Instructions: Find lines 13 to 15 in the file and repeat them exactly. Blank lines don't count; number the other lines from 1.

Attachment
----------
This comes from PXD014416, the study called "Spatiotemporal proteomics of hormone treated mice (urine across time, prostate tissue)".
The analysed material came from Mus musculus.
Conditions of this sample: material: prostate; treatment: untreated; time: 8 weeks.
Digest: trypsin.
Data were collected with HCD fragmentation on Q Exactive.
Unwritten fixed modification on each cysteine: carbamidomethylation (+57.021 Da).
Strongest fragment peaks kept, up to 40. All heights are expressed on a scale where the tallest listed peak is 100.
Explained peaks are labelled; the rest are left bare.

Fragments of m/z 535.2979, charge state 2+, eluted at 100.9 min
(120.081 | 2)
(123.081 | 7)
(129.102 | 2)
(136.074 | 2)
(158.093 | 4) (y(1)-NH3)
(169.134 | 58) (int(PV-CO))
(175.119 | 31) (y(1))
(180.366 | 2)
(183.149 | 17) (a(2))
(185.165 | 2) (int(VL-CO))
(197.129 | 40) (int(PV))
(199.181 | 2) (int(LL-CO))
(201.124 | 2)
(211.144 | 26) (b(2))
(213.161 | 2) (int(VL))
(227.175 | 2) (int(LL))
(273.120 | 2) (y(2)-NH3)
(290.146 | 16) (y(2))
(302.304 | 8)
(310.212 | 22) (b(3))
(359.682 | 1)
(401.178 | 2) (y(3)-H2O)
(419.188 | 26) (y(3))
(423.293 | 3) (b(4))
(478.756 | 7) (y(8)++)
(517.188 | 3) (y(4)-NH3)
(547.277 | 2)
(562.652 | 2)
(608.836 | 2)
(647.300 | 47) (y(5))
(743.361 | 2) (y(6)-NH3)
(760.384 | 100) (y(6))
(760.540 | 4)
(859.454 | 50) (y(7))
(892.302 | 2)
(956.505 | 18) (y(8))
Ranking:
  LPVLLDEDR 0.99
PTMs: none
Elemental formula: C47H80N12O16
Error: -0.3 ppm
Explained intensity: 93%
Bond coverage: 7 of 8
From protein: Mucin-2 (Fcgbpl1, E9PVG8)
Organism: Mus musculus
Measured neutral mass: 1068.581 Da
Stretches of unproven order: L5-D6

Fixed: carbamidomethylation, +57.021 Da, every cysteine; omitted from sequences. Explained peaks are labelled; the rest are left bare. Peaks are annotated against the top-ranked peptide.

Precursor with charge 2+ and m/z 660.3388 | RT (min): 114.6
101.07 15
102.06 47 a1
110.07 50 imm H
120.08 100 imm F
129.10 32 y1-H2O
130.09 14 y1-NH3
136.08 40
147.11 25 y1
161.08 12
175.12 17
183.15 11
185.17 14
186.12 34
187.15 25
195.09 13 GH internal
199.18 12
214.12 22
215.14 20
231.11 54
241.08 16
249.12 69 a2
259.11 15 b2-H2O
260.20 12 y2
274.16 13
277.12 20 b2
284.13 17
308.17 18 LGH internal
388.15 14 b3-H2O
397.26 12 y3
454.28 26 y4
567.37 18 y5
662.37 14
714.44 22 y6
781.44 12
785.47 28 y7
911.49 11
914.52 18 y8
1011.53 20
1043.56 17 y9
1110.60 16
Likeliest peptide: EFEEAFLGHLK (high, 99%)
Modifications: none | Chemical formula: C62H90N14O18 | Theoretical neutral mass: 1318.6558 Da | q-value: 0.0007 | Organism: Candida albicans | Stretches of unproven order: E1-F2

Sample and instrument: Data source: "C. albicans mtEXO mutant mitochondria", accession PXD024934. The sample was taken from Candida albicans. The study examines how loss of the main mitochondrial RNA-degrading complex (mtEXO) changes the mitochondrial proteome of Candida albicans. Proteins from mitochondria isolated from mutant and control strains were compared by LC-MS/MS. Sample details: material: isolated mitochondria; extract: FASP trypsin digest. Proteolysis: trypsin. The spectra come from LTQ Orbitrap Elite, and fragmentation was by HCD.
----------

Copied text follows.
(136.074 | 2)
(158.093 | 4) (y(1)-NH3)
(169.134 | 58) (int(PV-CO))